The film, Red River, exhibits two alpha male cowboy figures. The first, Tom Dunson, follows the definition of a hardboiled cowboy Sue Matheson describes in "The West Hardboiled," she states, "like the hardboiled detective, the Wayne persona is an antisocial loner," (891). Dunson can be categorized as a loner, because he has no friends or people to confide in. Every one else on the drive has friends to talk with, but Dunson is always aloof from the group. He is not afraid to do what must be done in order to complete the task he set out to do, he kills multiple of his own cowboys along the way who would not follow orders. He also states on various occasions that he is the law, going along with the idea that the west does not follow the rules and laws set up in the east, it follows the laws of the gun.
The second alpha male cowboy is Matt Garth. At the beginning of the film, Garth is a young, impressionable boy, trying to stand up to Dunson. Dunson takes Garth in and it is clear that Dunson looked to Garth as a son, and Garth to Dunson as a father. Through much of the film, it looks as though Garth is Dunson's right hand man, but begins questioning Dunsons decisions more and more as the film progresses. He eventually turns the entire crew against Dunson, steals the cattle and food, and heads the crew on a different trail with out Dunson. This act alone demonstrates Garth's hardboiled personality, and moral center. Garth saw it as his duty to stop Dunson from hanging the two cowboys, and lead the crew on a more promising trail. This type of duty based ethics is described in Matheson's article, "the pursuit of the highest good, it should noted, is not only relative to the individual, but also relative to all individuals because of thier humanity," (899). This statement explains the difference between Dunson's and Garth's ideas of morality. Each has their own view of what is moral, and they both act on these instincts which categorize them as alpha male cowboys.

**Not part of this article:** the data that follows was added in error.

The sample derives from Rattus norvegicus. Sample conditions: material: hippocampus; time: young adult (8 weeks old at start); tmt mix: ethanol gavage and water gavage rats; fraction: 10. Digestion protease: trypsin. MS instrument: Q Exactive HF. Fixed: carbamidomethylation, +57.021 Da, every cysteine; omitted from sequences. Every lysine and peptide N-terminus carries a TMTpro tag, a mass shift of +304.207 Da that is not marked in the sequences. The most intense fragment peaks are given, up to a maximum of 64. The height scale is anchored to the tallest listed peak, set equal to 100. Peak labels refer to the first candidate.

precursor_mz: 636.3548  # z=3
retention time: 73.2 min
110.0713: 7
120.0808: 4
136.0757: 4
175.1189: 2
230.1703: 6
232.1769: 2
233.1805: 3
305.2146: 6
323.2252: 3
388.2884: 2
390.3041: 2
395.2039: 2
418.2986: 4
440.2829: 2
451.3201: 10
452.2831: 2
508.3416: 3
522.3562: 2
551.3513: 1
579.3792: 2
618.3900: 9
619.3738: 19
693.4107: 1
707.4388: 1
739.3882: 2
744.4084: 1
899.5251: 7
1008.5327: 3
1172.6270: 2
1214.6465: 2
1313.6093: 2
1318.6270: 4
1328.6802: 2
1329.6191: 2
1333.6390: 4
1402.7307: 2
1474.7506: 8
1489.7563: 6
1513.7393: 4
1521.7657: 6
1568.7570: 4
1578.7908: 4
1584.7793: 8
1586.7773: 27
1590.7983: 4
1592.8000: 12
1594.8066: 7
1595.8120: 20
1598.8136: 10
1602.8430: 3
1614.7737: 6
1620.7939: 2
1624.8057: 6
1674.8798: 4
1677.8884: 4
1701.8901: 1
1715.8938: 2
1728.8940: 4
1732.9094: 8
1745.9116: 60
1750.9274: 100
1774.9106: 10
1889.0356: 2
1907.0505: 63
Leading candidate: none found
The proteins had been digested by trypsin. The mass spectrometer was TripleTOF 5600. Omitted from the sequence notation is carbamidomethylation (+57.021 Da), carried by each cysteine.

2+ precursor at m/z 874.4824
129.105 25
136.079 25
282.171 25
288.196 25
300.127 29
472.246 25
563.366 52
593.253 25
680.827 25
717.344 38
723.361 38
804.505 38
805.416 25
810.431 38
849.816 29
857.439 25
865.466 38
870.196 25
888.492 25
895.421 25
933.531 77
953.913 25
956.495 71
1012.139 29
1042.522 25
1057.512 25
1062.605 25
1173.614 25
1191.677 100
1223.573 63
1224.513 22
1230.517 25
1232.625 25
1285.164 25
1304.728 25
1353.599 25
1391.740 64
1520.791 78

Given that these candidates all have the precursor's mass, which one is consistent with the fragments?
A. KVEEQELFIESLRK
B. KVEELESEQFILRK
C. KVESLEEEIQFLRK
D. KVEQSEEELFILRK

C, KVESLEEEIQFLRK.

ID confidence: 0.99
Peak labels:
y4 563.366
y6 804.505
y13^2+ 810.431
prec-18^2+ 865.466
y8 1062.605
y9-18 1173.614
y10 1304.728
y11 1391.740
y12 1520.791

By the end of the film, Garth and Dunson meet in the town and begin to fight. It seems as though they are going to fight to the death, since each one is an alpha male cowboy, it is his duty to continue fighting. The two only stop when Tess Millay intervenes and points out that neither one wishes to kill or hurt the other, because they care for each other. This is a perfect example of cowboys and their lack of using language. Jane Tompkins states, "silence is a sign of mastery, and goes along with a gun in the hand. They would rather die than settle the argument by talking to each other," (64). Dunson and Garth's argument could easily be solved by simply talking about it, but the cowboys see language as a sign of weakness and therefore decide to use their guns. However, in the end, Tess influences them to stop fighting and they both realize what she is saying is true, the cowboy's "shell may be hardboiled, but his heart has a soft spot at its core," (Matheson, 899).